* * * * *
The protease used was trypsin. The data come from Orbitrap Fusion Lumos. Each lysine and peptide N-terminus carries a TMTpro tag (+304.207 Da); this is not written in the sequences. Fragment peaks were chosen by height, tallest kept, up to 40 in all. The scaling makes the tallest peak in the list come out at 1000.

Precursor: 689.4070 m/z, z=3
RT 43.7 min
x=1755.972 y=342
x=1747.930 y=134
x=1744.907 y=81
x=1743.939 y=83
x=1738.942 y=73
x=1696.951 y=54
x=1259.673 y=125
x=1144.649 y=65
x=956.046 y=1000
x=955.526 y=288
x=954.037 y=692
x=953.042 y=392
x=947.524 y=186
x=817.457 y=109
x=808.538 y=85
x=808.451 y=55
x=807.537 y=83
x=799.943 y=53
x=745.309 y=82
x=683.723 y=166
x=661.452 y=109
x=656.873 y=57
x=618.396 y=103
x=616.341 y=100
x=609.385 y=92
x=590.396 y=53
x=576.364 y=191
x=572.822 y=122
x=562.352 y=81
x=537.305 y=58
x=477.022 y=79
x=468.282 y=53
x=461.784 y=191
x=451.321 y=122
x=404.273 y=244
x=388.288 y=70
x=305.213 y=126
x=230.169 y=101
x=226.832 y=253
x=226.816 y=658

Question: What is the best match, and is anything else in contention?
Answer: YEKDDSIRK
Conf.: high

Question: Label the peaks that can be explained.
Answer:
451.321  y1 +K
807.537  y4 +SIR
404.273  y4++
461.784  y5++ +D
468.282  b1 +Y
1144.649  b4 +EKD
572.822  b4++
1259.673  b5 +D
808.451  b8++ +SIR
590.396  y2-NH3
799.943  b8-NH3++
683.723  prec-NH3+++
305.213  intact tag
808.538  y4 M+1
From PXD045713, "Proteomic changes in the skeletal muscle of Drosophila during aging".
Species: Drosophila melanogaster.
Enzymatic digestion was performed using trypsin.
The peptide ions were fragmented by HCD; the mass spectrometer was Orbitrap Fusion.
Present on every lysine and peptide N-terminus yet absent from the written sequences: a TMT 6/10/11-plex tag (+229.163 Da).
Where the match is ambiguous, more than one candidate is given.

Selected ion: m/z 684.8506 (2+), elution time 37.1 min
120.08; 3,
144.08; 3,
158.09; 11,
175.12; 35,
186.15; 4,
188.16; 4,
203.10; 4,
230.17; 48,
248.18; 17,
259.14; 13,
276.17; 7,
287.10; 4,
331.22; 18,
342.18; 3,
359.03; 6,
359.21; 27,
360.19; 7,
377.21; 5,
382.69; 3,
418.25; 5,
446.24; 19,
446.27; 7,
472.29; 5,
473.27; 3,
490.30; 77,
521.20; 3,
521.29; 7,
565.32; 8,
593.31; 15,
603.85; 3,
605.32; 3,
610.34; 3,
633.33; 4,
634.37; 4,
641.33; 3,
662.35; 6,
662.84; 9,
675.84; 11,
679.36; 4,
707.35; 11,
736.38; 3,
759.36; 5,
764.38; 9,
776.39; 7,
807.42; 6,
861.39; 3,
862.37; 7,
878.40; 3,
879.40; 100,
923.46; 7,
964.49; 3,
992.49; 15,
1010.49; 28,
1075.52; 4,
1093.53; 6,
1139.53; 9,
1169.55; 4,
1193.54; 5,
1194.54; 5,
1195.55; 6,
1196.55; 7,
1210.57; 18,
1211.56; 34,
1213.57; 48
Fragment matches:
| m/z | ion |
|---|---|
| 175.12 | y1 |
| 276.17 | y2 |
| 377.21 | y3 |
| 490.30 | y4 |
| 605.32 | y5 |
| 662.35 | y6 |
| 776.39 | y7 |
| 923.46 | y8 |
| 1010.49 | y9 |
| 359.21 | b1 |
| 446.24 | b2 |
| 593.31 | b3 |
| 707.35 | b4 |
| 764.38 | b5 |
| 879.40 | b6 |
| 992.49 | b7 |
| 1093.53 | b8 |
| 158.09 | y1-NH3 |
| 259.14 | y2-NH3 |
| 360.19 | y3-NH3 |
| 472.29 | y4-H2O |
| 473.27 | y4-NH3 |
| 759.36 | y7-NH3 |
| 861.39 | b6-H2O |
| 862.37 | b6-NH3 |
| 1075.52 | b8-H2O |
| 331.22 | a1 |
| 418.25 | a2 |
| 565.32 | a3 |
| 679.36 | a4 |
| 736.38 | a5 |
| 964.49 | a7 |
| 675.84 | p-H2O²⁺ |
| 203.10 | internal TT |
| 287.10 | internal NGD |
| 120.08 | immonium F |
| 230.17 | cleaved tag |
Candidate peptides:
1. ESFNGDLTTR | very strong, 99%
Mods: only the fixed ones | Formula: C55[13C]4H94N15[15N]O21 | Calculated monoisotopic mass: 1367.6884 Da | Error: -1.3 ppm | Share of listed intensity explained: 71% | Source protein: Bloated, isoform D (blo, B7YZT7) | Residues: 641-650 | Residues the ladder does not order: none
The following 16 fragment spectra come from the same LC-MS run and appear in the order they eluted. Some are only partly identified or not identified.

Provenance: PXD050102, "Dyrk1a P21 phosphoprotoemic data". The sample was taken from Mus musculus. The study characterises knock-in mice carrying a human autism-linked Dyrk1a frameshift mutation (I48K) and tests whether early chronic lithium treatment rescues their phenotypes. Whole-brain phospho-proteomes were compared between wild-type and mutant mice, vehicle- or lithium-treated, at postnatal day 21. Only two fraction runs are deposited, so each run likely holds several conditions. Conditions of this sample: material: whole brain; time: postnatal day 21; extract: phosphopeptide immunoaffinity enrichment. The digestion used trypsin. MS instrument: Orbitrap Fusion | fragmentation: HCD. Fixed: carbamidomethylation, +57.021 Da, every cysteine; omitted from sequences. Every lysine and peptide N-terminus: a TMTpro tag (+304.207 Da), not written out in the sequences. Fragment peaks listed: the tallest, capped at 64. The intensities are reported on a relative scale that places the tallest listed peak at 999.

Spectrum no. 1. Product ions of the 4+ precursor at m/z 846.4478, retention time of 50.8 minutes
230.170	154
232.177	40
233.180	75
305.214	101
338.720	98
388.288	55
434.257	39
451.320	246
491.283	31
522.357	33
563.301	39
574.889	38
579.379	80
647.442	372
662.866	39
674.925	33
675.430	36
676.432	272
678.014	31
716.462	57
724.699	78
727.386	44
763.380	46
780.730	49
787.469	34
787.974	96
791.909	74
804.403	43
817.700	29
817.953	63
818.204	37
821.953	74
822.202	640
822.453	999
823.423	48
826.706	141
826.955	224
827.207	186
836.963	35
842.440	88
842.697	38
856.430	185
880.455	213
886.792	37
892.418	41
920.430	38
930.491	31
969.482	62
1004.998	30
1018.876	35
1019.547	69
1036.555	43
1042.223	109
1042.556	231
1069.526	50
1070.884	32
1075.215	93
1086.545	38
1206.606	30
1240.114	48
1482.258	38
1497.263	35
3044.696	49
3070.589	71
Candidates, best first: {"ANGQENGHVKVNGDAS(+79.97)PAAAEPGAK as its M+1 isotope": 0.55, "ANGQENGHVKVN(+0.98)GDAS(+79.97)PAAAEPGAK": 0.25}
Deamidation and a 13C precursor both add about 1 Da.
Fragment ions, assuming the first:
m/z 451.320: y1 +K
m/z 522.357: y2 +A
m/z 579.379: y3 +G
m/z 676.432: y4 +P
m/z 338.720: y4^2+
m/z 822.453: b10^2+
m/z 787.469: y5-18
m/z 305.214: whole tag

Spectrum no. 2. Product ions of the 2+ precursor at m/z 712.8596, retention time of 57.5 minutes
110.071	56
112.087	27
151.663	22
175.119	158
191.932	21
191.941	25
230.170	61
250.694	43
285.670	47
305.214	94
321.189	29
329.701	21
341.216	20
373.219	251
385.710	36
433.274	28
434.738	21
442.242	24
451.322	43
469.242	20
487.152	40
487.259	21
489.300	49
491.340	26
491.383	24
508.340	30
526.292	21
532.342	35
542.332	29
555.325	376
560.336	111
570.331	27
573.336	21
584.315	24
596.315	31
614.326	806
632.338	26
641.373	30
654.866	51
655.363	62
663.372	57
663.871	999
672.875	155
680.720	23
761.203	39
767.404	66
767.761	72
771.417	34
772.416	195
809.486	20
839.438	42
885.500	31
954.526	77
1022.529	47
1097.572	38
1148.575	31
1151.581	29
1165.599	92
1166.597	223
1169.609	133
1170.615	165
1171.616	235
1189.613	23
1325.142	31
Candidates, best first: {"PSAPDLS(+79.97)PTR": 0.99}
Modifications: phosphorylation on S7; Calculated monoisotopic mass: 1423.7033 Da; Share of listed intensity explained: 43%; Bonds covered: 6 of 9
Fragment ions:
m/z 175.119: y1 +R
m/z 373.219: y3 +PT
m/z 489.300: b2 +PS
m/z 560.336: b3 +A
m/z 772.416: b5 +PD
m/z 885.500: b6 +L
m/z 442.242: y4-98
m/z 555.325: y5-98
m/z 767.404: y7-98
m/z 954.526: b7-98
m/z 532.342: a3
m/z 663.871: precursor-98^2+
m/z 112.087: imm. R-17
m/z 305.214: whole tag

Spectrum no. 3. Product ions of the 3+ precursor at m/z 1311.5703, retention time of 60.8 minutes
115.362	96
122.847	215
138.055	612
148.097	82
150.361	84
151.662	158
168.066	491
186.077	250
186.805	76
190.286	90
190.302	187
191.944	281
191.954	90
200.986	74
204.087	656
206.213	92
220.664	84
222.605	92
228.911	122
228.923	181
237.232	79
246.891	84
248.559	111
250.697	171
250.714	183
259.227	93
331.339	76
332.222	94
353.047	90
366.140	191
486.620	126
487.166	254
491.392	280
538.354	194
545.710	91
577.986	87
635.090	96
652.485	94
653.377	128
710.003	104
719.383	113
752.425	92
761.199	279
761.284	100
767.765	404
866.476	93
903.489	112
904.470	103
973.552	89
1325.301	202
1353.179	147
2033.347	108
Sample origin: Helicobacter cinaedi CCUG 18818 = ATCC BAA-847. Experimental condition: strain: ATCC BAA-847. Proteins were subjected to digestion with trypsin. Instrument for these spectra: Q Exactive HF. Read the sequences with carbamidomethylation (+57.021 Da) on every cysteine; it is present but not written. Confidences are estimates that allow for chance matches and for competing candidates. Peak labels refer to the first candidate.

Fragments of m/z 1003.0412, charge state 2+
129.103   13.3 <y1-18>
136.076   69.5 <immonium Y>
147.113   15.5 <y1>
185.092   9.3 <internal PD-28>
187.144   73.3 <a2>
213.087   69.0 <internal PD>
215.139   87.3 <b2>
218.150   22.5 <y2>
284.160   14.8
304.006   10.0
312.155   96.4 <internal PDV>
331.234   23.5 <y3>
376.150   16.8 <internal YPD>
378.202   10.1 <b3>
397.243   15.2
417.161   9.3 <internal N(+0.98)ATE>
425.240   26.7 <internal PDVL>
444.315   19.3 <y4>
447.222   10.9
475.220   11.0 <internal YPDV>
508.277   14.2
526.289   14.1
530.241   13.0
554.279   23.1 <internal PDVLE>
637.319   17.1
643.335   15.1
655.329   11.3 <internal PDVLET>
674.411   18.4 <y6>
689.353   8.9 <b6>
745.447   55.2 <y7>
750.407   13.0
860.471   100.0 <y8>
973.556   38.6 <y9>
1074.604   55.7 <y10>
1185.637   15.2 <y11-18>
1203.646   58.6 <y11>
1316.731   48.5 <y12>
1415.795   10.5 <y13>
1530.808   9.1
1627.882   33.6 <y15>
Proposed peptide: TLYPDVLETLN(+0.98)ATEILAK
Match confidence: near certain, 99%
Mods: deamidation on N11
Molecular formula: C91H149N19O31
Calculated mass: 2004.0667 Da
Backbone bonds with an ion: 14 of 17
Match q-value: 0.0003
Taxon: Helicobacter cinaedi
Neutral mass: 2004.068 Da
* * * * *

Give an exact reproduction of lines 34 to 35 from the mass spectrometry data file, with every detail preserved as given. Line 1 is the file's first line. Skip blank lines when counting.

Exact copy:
x=477.022 y=79
x=468.282 y=53